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S. Jovic: Address to World Summit 2020

Address to World Summit 2020, Seoul, Korea, February 3-8, 2020


Allow me briefly to introduce myself. I have been engaged in UN peacekeeping, peace building, and conflict resolution in very different country settings. For over 20 years, I have been working on finding peaceful solutions with government officials and local leadership in countries affected by conflict or protracted crises. What lessons have I learned?

Setting aside different causes of conflict, it comes down to the qualities and skills possessed by the individuals in position of power. Positive leadership, rising above narrow-minded, self-centered, short-term interests and making decisions for the benefit of their communities, is fundamental in creating conditions to resolve conflict and set the foundation for finding peaceful solutions.

Another important factor is involvement of women in the peace process because peace negotiators often overlook a strategy that could reduce conflict and advance stability. It is worth noting that in the recent years more women have stood against violence and misrepresentation in various forms and have proved that change is possible.

This has not gone by unnoticed, and that is why we need you. We need you to promote core values and to serve as role models to younger generations that are well aware that they have been failed by short-term thinking and gains, selfishness, and a failed education system that does not prepare them for today’s economic, political, ethic, and moral crises. 

The necessity for today is to find solutions and facilitate development that meets the needs of the present without compromising the ability of future generations to meet their needs.

Young people need someone to look up to and someone who will advocate for their interests: parents, mothers, grandparents, guardians. The more women are seen in positions of power and decision making, the more positive, holistic and based on empathy these decisions will be.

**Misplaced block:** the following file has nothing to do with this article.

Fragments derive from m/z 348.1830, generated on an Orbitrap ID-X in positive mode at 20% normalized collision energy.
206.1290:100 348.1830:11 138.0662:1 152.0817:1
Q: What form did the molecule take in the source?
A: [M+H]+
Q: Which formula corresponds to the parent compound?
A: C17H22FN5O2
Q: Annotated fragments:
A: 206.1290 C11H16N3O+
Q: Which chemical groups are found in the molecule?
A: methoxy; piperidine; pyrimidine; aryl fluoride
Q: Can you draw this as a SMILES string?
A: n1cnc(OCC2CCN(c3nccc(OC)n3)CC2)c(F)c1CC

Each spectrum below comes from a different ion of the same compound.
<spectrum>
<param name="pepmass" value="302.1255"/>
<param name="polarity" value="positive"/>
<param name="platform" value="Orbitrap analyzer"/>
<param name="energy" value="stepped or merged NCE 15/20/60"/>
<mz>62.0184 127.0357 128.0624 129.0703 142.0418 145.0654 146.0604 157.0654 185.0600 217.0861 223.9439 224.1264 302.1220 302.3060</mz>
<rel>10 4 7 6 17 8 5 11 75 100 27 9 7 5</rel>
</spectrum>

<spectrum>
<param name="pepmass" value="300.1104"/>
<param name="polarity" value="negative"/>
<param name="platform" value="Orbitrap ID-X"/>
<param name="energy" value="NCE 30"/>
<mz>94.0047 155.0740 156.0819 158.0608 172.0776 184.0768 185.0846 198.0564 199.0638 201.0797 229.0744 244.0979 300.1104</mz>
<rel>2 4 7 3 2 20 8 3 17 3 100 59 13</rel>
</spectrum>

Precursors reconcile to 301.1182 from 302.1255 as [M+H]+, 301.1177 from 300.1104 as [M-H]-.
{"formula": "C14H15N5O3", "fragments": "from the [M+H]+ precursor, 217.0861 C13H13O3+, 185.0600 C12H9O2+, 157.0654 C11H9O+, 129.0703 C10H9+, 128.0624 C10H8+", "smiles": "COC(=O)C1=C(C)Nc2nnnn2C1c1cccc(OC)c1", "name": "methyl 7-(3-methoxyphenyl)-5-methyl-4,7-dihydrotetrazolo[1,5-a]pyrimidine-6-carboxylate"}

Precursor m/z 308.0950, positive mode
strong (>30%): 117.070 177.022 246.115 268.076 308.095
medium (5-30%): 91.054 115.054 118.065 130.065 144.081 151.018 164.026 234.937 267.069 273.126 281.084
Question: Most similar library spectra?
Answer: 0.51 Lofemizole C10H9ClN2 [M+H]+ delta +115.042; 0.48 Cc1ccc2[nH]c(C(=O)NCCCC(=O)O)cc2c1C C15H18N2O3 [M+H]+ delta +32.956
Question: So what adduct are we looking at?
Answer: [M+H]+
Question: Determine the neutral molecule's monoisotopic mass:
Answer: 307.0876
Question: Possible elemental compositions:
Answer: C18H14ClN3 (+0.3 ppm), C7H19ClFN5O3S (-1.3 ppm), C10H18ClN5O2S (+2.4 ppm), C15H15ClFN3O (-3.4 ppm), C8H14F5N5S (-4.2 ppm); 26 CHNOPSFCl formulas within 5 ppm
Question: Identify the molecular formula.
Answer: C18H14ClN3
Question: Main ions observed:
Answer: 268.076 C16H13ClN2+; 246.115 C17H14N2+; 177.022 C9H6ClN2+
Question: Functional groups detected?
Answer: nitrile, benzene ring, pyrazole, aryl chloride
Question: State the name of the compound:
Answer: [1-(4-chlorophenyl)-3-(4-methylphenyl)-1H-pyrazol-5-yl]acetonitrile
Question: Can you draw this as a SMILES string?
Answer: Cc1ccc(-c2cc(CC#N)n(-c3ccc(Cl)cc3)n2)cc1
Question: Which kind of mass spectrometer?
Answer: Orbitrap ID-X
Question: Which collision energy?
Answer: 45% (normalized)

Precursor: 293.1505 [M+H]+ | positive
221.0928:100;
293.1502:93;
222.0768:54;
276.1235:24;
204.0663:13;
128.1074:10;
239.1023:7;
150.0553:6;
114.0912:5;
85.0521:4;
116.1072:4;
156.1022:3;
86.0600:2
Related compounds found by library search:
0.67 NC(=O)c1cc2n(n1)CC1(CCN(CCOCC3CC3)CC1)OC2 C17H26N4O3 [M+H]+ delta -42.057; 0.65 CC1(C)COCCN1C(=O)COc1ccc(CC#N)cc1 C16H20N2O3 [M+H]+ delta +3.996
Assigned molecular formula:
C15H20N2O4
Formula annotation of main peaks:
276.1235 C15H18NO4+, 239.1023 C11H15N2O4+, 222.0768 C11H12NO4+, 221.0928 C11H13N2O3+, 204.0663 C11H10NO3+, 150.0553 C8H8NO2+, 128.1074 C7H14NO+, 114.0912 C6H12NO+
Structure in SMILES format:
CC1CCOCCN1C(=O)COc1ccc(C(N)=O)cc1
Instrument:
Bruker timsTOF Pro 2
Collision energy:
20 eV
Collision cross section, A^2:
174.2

There are many ways in which one can contribute to peace, stability and prosperity. Coming from the United Nations, I can think of one way to assist your communities. It is by engaging in achieving the UN Sustainable Development Goals (SDGs). This is a holistic approach building on principles of “leaving no one behind.”

Whether the priorities of your country are addressing poverty, hunger, education, health, gender equality, inequality, climate, clean water, environmental degradation, economic growth or peace and security, engaging with the United Nations and civil society in promoting implementation of the 17 SDGs can be the first step, as they are seen as blueprint to achieve a better and more stable future. You can bring synergies between grassroots civil society and decision makers. The UN Resident Coordinator office and the UN Program Development office are in lead to support governments and civil society institutions in implementation of these global goals. 

The SDG Fund already has joint programs in 21 countries, all of which incorporate the overarching themes of this new 2030 Agenda. These programs are created through the collaboration of the United Nations with national governments and civil society and in consultation with the private sector. The ongoing projects are, for example, education for Afghanistan women in neighboring countries, solar panel systems for schools in Yemen, capacity building in civil society, or rebuilding after an earthquake.

In your respective countries there are UN country offices that can facilitate these cooperations.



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